William Wainscott

William “Bill” Wainscott Sr.

One of William “Bill” Wainscott Sr.’s final wishes was to go out with a bang – literally.

The 65-year-old Russiaville resident passed away on Dec. 15 after serving as the national director and past president of the Indiana State Skeet Shooting Association.

Wainscott was also a member of the National Sporting Clays Association, National Rifle Association and Izaak Walton League, a conservation group that promotes natural resource protection and outdoor recreation.

So it was only appropriate that one of his final requests was to be cremated, and have some of his ashes loaded into shotgun shells and fired off as a final salute to his lifelong love of shooting sports.

“It was a natural request,” said his son, William Wainscott Jr. “His family and his shooting community were really important to him, so I knew it would be a special sendoff. There isn’t one person in the shooting community in the U.S. who didn’t know my dad, so it’s a good remembrance.”

Wainscott Jr. said his dad participated in different shooting sports for around 50 years. He was a 27-year member of the National Skeet Shooting Association (NSSA), where he shot over 216,000 registered targets.

His passion took him to tournaments all across the country, to states like Florida, Texas, Maine and California, where he sometimes took home world championships. His love of the sport also led him to become a respected sheet shooting teacher.

But Wainscott Sr. loved more than just shooting. His son said he was an avid outdoorsman who loved hunting, fishing and camping. That passion was well known to all his friends and co-workers at Chrysler, where he worked as a shipping supervisor for more than 30 years before retiring in 2011.

And now, Wainscott Sr. will get one final sendoff just the way he wanted: from the barrel of a shotgun.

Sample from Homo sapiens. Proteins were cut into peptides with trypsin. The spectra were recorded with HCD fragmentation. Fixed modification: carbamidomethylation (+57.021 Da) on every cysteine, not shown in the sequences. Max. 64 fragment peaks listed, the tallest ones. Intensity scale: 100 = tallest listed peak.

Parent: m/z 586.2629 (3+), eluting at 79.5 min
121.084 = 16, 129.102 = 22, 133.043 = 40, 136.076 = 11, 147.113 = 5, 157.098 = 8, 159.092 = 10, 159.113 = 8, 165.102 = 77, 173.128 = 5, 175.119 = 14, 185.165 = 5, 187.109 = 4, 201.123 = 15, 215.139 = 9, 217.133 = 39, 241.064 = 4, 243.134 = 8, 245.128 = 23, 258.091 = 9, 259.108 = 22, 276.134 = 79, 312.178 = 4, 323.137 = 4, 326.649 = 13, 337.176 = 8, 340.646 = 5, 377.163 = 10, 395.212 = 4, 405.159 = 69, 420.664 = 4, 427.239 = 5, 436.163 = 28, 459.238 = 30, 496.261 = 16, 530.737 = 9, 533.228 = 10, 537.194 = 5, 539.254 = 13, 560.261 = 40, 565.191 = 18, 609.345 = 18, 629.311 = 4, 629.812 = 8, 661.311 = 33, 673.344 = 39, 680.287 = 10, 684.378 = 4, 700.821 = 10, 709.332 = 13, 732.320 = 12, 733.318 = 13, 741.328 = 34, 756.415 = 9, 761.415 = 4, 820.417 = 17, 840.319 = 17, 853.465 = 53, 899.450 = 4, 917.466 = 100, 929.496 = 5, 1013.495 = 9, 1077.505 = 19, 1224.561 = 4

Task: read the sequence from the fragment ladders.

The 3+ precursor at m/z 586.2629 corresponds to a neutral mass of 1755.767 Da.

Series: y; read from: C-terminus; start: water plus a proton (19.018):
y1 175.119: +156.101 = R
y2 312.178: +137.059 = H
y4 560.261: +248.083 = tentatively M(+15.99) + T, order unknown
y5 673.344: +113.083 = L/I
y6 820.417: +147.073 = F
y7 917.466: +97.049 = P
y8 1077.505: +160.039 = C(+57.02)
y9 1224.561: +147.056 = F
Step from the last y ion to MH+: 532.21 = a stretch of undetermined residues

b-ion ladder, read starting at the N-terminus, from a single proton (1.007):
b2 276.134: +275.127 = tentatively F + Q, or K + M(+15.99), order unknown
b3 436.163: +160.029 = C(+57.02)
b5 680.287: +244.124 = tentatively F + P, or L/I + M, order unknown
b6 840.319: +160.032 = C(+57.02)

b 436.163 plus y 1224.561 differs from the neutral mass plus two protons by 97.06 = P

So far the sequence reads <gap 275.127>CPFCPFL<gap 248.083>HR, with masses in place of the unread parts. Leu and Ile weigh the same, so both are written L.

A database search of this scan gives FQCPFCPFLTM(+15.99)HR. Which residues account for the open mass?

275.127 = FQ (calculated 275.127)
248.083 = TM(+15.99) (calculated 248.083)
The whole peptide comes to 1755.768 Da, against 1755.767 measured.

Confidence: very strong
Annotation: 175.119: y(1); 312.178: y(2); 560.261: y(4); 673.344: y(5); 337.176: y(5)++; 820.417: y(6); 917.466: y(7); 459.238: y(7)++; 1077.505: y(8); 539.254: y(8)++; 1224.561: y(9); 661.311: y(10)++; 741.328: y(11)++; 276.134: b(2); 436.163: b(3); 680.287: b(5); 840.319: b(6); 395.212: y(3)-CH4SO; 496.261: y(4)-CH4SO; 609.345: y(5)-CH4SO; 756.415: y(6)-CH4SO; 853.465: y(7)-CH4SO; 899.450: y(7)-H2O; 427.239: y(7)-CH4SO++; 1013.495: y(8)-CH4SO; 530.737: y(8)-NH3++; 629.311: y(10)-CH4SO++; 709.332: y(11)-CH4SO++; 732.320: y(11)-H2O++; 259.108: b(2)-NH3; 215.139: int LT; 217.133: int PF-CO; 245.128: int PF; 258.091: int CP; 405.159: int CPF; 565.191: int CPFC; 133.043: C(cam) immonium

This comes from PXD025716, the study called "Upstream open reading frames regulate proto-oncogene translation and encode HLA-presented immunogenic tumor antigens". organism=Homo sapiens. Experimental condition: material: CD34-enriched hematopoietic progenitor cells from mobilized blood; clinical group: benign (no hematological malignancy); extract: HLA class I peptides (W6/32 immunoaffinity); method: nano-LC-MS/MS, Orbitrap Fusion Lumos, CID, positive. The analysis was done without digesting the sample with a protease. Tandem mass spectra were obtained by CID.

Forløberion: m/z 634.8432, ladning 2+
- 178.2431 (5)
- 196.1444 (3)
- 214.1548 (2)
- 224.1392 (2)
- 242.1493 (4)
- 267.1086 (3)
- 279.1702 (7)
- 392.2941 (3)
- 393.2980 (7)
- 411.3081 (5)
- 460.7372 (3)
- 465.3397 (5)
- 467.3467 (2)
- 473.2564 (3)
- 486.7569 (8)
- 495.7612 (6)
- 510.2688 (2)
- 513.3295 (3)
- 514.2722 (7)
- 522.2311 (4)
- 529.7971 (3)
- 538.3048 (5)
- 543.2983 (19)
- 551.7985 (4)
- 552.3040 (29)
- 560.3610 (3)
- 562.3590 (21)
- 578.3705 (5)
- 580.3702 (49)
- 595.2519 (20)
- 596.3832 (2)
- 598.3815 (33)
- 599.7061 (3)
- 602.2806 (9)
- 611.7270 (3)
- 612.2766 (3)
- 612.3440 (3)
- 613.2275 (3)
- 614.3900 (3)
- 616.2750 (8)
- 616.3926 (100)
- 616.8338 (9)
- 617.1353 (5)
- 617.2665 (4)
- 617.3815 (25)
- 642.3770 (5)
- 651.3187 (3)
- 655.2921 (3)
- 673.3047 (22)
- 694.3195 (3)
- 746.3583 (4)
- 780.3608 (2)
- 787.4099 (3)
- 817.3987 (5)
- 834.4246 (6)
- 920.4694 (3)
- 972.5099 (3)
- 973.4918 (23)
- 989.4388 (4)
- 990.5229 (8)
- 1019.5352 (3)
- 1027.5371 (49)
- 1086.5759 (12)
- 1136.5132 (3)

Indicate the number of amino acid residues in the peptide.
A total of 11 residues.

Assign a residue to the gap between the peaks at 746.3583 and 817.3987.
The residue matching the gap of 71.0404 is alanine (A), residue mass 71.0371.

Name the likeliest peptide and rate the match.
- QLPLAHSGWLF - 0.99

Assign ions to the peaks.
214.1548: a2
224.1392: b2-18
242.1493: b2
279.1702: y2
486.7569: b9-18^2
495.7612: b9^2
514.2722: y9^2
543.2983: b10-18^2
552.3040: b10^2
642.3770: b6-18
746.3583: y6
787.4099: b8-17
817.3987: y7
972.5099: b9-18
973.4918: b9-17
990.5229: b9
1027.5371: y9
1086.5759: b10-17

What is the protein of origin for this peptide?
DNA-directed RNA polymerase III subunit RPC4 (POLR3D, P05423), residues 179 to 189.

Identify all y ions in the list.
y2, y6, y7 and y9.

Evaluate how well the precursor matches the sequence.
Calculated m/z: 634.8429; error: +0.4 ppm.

Wainscott Jr. said once the family receives the cremains, they plan to load about 50 shells with some of the ashes. Some of those shells will be sent to San Antonia, Texas, where the annual World Skeet Championship is held. Wainscott Sr. had attended the event 27 years in a row.

Michael Hampton Jr., executive director of the NSSA, said they plan to shoot those shells off inside their main stadium. It’s a ceremony they’ve only held a few times inside the arena for other members of the group.

“The shooters that are like Bill, where you spend 30 years doing something and are so committed to the sport, some of them do this,” he said. “But not a lot of people do it.”

The family will keep the remaining shells for a special get-together sometime later this year at the Isaak Walton League grounds in Kokomo, where his family and shooting buddies will gather to swap stories about the man they all loved and respected.

At the end, a shotgun salute with the special shells will be fired off as they all say goodbye and remember their friend.

“To be honest, in my lifetime, this is the first I’ve ever heard anyone doing something like this,” said Wainscott Jr. “But I’m very honored to fulfill his wishes. It’s a fitting way to send him off.”

He said the rest of the cremains will be placed in a family cemetery in Rugby, Tennessee.

Carson Gerber can be reached at 765-854-6739, carson.gerber@kokomotribune.com or on Twitter @carsongerber1.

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Carson Gerber is a reporter for the Kokomo Tribune and can be reached at 765-854-6739, carson.gerber@kokomotribune.com or on Twitter @carsongerber1.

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